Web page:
Comparative Study
Journal Article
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Diagnostic ultrasound of the shoulder--a method for experts only? Results from an orthopedic surgeon with relative inexpensive compared to operative findings.

Acta Orthopaedica 2005 August
BACKGROUND: Diagnostic ultrasound examination of the shoulder is generally considered to require long experience. We examined the results of an orthopedic surgeon with little experience of ultrasound.

PATIENTS AND METHODS: A relatively inexperienced examiner performed preoperative ultrasound scanning of 79 patients with symptoms from the rotator cuff and/or the long head of the biceps muscle. Tears of the rotator cuff and rupture or dislocation of the long head of the biceps muscle were the positive findings of interest. Results were compared to operative findings.

RESULTS: In 66 of 79 shoulders, ultrasonographic rotator cuff findings were confirmed at surgery (accuracy 84%). 20 of 26 full-thickness tears were diagnosed correctly. 6 of 7 partial-thickness tears were overlooked. Ultrasound was false positive in 1 case. For the long head of the biceps muscle, all 8 cases of dislocation or rupture of the tendon were diagnosed but differentiation between the two conditions was not possible in 2 cases.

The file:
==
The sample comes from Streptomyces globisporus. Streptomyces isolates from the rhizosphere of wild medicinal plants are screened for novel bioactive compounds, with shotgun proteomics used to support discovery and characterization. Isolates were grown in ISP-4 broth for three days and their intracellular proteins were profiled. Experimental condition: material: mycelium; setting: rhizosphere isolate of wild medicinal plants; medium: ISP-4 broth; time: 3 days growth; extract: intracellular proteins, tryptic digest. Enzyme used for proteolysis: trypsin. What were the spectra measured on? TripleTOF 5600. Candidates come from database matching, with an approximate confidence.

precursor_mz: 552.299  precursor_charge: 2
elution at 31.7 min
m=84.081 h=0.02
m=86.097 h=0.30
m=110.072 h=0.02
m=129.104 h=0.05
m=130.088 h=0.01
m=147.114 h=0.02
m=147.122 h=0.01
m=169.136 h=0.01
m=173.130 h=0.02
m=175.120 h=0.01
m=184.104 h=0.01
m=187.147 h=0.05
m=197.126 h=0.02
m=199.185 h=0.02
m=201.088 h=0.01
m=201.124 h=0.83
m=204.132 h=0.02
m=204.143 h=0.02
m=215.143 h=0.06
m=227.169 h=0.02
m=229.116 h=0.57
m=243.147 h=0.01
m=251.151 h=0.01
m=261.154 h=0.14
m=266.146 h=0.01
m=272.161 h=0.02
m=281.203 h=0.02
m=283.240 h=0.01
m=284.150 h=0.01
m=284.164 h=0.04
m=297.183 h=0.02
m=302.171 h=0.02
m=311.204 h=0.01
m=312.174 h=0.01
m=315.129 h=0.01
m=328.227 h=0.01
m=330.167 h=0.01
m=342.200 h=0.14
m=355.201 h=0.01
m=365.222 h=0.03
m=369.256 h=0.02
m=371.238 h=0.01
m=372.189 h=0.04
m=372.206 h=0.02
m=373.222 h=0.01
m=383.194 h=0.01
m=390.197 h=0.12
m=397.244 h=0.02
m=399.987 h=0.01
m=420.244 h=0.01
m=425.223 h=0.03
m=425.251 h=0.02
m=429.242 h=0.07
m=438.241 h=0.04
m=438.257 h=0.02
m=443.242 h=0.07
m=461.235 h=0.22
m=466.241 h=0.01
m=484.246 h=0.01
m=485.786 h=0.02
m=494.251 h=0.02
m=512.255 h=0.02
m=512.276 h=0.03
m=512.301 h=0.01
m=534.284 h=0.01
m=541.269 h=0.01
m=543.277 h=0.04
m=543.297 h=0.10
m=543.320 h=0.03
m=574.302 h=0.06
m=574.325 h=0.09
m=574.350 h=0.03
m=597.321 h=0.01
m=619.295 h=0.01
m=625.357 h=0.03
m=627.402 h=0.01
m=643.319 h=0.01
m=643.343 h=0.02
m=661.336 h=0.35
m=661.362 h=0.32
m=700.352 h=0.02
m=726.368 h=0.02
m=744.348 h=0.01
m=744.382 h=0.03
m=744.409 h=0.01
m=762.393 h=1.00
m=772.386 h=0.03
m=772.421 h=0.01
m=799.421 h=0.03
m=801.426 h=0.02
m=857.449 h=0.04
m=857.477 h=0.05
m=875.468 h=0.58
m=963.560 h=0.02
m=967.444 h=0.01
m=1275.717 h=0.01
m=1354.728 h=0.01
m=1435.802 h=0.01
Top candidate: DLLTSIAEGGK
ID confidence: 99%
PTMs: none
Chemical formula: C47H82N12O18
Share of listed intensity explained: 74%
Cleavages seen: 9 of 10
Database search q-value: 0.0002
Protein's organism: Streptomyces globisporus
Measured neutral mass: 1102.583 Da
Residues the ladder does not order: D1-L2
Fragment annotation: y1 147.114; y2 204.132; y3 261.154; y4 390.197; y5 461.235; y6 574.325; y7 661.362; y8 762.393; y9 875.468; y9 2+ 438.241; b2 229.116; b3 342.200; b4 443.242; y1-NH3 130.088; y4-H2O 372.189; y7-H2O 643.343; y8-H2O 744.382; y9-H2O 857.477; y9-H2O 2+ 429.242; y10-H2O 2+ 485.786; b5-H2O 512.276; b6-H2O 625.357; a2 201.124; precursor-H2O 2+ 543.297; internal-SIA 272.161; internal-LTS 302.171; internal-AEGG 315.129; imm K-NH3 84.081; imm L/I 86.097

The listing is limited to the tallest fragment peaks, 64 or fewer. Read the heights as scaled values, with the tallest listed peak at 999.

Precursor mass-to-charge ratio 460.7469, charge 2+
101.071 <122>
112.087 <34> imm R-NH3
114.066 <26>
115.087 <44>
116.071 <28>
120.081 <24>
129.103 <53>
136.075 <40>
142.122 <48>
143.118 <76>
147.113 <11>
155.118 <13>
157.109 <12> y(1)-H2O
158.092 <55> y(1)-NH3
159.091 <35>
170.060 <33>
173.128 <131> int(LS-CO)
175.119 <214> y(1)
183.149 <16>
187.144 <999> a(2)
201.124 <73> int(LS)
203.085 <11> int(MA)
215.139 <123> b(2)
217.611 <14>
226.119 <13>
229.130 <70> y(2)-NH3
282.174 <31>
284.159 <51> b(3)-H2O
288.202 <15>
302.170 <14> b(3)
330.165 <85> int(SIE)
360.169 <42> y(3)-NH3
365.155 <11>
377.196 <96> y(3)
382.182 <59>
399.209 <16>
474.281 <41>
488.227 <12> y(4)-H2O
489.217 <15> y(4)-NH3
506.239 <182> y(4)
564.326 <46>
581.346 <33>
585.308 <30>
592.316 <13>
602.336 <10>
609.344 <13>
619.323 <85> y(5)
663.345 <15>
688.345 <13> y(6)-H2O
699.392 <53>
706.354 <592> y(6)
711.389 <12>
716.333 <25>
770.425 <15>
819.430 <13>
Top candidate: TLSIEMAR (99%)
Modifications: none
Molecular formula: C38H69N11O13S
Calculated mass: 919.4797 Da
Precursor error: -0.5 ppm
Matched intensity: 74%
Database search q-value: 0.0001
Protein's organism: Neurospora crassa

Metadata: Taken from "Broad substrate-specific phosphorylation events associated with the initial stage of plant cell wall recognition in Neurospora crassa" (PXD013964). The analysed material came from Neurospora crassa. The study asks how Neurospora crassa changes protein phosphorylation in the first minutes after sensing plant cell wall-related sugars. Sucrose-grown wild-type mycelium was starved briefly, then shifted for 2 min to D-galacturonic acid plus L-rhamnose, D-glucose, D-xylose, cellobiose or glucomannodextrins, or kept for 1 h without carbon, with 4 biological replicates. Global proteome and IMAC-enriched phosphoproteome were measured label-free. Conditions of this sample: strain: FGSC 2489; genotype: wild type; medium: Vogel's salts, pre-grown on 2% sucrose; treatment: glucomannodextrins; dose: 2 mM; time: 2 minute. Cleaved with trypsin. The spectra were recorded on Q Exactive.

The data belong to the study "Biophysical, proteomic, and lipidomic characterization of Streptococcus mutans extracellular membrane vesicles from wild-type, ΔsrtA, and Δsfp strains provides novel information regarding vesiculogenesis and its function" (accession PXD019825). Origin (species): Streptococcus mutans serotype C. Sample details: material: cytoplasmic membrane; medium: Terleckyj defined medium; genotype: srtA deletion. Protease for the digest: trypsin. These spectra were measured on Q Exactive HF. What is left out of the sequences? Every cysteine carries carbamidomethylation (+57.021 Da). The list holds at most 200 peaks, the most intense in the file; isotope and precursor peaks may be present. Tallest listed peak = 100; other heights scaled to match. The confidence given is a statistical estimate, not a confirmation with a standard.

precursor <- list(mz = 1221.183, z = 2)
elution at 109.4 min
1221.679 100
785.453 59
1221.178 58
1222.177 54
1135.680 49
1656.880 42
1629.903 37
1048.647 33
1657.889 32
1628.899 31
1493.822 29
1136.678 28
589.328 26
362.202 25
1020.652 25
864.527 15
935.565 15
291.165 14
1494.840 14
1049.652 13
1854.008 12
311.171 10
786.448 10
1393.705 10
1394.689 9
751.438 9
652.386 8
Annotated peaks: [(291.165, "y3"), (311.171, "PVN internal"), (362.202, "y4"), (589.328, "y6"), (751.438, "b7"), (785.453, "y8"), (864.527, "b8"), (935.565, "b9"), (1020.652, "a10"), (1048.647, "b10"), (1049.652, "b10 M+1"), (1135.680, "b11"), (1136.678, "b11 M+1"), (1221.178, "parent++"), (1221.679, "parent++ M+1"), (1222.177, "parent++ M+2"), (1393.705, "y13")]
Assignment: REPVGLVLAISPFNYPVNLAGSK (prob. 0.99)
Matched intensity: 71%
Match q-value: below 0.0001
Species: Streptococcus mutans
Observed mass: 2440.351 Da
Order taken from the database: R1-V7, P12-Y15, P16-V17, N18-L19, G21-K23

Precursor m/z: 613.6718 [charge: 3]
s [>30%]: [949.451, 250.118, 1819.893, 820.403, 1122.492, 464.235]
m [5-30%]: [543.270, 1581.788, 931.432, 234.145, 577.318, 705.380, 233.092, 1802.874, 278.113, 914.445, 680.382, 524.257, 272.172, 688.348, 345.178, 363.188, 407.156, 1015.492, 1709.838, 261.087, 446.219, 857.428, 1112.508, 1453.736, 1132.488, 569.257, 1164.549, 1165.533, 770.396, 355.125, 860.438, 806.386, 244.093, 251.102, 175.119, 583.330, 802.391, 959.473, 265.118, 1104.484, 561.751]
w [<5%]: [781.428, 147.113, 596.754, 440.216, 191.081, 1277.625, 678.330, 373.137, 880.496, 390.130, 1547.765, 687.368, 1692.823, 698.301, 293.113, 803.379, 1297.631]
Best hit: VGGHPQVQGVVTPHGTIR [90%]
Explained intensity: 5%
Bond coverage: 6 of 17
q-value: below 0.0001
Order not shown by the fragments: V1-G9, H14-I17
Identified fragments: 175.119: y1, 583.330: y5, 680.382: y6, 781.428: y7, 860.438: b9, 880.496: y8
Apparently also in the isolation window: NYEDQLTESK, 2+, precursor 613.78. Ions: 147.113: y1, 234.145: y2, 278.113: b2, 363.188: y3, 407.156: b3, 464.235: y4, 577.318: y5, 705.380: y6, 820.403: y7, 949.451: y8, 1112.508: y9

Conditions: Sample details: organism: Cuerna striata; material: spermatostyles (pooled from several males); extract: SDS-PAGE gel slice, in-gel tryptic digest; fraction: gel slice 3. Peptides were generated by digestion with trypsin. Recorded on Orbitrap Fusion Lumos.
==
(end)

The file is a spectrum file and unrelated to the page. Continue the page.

INTERPRETATION: Our results may encourage orthopedic surgeons to start using ultrasound as a diagnostic technique for full-thickness tears of the rotator cuff and for pathology in the long head of the biceps muscle.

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